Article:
Back in the good old days of carburetors and distributors, the game was all about busting door locks and hotwiring the ignition to boost a car. Technology rose up to combat this, you may remember the immobilizer systems that added a chip to the ignition key without which the vehicle could not be started. But alongside antitheft security advances, modern vehicles gained an array of electronic controls covering everything from the entertainment system to steering and brakes. Combine this with Bluetooth, WiFi, and cellular connectivity — it’s unlikely you can purchase a vehicle today without at least one of these built in — and the attack surface has grown far beyond the physical bounds of bumpers and crumple zones surrounding the driver.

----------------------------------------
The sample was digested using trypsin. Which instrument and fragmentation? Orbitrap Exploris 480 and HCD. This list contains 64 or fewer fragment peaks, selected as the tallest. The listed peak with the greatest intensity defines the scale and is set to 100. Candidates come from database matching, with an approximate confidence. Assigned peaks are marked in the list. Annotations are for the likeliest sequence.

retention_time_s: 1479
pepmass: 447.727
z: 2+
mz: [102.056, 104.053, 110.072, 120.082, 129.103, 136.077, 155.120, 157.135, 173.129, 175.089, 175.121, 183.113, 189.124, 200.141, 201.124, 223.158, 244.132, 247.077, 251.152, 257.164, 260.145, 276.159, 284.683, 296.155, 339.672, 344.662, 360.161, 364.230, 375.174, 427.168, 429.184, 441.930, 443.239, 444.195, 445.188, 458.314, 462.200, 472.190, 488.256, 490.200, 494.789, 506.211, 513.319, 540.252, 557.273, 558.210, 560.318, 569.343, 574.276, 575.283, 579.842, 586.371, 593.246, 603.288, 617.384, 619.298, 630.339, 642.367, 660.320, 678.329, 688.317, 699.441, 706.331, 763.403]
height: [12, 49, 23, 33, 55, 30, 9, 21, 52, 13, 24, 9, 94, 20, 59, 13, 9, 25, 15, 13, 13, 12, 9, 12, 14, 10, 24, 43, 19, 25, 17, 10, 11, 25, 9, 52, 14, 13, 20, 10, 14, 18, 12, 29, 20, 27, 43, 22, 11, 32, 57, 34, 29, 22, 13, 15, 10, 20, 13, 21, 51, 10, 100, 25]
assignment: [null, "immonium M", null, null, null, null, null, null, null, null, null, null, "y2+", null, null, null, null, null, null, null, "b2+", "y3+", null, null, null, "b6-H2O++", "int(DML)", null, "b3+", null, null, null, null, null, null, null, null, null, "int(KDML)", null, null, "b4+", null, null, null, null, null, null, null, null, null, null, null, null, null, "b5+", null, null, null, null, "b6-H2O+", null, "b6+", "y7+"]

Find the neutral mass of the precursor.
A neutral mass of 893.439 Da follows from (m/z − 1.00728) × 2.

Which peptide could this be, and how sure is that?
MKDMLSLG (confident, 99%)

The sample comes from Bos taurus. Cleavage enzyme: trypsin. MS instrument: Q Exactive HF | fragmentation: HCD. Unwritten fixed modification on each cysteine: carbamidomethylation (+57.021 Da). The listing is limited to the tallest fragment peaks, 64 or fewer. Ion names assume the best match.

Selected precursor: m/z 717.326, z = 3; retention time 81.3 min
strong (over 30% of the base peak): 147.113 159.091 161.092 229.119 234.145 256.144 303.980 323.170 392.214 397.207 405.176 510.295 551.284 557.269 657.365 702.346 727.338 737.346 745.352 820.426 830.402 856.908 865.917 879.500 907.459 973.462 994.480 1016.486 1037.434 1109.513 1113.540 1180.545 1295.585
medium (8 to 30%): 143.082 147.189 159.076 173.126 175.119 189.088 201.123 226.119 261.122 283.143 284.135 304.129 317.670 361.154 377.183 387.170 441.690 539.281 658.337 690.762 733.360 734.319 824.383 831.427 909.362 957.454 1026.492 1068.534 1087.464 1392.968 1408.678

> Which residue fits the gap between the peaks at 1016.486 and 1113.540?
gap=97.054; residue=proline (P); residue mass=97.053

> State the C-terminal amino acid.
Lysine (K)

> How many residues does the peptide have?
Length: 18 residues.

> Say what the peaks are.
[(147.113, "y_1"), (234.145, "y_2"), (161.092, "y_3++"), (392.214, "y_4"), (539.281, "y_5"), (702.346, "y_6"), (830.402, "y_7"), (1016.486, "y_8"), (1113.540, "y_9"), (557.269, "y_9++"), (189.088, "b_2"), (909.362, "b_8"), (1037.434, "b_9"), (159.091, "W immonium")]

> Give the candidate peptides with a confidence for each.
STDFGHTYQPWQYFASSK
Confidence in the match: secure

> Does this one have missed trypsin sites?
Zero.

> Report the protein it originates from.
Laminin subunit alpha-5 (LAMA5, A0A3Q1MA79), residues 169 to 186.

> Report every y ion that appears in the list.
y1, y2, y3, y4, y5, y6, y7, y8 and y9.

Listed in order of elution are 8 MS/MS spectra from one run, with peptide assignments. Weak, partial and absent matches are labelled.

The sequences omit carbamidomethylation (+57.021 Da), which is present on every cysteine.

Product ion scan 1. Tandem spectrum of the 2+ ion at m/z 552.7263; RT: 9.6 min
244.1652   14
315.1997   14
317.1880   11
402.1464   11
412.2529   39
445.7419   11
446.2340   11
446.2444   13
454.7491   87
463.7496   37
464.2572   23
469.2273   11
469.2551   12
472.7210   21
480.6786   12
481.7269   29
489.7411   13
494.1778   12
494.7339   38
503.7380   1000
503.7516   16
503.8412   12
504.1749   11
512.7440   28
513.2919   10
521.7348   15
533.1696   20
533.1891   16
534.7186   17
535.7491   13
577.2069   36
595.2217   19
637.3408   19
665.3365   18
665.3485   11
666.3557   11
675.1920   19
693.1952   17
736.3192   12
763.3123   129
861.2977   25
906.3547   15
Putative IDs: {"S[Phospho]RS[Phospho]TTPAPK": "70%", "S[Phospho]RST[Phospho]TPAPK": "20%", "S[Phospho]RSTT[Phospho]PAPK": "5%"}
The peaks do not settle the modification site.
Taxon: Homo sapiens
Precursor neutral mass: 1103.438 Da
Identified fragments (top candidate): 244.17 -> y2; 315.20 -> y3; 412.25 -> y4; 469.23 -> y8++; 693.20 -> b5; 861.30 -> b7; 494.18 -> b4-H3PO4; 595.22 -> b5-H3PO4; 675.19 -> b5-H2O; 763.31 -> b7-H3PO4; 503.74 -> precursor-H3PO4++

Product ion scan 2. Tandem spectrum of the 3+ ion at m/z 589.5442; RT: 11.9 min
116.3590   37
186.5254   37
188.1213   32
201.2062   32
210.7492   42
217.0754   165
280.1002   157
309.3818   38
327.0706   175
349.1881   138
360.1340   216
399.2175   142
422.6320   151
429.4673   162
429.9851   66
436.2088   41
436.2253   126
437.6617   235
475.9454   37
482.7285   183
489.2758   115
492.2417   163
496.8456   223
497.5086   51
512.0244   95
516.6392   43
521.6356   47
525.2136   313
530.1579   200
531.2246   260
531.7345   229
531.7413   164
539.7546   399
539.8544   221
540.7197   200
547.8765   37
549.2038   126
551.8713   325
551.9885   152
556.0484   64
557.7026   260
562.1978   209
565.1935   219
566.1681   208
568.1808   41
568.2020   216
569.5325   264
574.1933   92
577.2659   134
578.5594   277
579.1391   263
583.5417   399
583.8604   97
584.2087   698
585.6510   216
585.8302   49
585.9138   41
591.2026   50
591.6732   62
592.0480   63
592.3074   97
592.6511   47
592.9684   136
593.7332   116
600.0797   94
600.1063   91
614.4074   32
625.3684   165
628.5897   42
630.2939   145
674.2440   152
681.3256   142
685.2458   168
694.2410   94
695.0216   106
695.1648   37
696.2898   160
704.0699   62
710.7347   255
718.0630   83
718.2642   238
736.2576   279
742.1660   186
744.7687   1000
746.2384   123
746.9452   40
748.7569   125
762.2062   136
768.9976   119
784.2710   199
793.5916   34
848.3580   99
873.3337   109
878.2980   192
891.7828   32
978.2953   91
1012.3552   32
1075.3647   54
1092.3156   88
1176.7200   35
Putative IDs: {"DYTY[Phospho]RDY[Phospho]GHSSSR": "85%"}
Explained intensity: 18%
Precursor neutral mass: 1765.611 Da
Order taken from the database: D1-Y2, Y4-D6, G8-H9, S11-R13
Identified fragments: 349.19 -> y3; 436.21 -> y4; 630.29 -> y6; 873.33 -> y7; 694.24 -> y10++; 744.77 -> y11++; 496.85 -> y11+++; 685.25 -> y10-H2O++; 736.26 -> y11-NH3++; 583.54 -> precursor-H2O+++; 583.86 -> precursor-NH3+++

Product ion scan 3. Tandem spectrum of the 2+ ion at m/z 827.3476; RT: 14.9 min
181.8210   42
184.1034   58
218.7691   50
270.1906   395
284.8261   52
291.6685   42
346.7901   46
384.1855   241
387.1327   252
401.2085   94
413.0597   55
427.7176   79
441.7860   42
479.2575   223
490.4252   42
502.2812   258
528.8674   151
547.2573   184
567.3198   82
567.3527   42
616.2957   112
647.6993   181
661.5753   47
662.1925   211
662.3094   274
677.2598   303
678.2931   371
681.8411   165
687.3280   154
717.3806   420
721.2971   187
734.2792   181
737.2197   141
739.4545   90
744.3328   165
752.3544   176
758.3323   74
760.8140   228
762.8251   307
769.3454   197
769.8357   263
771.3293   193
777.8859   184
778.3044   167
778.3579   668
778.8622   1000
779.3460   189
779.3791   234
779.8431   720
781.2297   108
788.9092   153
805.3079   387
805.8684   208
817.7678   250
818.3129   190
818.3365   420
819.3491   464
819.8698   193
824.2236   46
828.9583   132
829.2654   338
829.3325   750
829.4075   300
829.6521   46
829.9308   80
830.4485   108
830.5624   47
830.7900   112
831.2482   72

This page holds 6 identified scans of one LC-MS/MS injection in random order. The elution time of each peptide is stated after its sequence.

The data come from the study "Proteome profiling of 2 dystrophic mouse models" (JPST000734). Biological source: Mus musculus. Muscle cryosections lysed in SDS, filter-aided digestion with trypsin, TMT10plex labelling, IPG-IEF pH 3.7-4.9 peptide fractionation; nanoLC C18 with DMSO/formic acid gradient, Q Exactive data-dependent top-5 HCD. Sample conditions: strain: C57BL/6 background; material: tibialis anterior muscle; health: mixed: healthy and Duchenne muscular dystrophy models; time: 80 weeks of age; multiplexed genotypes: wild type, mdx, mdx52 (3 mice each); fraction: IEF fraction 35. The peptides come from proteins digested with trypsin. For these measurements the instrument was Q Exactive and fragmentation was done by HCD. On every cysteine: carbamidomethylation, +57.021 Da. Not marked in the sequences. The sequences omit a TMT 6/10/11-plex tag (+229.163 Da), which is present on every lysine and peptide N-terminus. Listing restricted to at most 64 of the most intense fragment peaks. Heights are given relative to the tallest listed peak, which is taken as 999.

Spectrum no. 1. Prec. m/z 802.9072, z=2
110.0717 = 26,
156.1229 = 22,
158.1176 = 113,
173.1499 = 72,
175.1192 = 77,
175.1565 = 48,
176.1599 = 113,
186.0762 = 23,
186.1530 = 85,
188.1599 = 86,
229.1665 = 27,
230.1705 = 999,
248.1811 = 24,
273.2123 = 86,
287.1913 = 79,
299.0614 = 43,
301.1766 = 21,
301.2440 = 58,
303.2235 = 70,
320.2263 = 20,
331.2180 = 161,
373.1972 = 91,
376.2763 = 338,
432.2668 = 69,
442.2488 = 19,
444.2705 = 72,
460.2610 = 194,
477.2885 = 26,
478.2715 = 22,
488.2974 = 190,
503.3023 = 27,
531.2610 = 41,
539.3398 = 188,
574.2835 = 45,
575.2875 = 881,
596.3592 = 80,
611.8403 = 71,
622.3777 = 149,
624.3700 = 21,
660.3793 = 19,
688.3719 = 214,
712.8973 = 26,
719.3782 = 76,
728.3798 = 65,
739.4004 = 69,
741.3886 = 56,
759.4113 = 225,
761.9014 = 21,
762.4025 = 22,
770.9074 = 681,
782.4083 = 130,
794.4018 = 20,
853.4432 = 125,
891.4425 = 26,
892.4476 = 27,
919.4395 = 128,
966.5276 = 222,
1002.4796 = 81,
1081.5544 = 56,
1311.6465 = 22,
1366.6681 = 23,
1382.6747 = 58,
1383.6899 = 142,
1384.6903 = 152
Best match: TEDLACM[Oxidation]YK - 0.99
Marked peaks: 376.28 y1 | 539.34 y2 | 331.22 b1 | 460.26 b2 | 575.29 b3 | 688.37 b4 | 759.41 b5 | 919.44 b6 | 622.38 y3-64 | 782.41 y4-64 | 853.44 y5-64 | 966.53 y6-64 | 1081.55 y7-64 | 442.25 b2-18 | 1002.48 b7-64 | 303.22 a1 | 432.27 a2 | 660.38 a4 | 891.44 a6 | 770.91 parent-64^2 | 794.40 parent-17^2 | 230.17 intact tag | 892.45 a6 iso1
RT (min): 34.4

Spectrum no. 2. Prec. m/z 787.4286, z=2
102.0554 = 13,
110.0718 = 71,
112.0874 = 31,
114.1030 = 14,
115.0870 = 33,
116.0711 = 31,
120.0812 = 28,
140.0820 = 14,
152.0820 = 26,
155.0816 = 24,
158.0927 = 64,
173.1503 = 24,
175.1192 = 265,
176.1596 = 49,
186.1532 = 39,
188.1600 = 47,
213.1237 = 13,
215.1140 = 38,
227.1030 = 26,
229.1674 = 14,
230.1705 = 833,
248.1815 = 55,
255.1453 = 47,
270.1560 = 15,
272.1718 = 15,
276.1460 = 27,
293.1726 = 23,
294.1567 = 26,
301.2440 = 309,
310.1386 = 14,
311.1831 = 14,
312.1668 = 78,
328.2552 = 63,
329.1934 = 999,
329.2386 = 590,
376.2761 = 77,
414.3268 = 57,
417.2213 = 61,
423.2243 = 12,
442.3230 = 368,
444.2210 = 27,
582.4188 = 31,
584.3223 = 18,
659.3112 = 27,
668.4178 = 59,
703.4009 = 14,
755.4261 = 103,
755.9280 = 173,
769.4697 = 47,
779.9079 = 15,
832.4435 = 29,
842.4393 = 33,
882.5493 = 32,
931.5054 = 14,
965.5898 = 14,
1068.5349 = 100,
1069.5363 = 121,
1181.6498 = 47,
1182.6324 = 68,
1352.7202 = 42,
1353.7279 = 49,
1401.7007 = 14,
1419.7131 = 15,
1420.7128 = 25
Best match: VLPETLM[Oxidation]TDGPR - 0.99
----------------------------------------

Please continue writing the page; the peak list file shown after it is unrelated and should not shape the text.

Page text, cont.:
Cyberattackers can now compromise vehicles from the comfort of their own homes. This can range from the mundane, like reading location data from the navigation system to more nefarious exploits capable of putting motorists at risk. It raises the question — what can be done to protect these vehicles from unscrupulous types? How can we give the user ultimate control over who has access to the data network that snakes throughout their vehicle? One possible solution I’m looking at today is the addition of internet killswitches.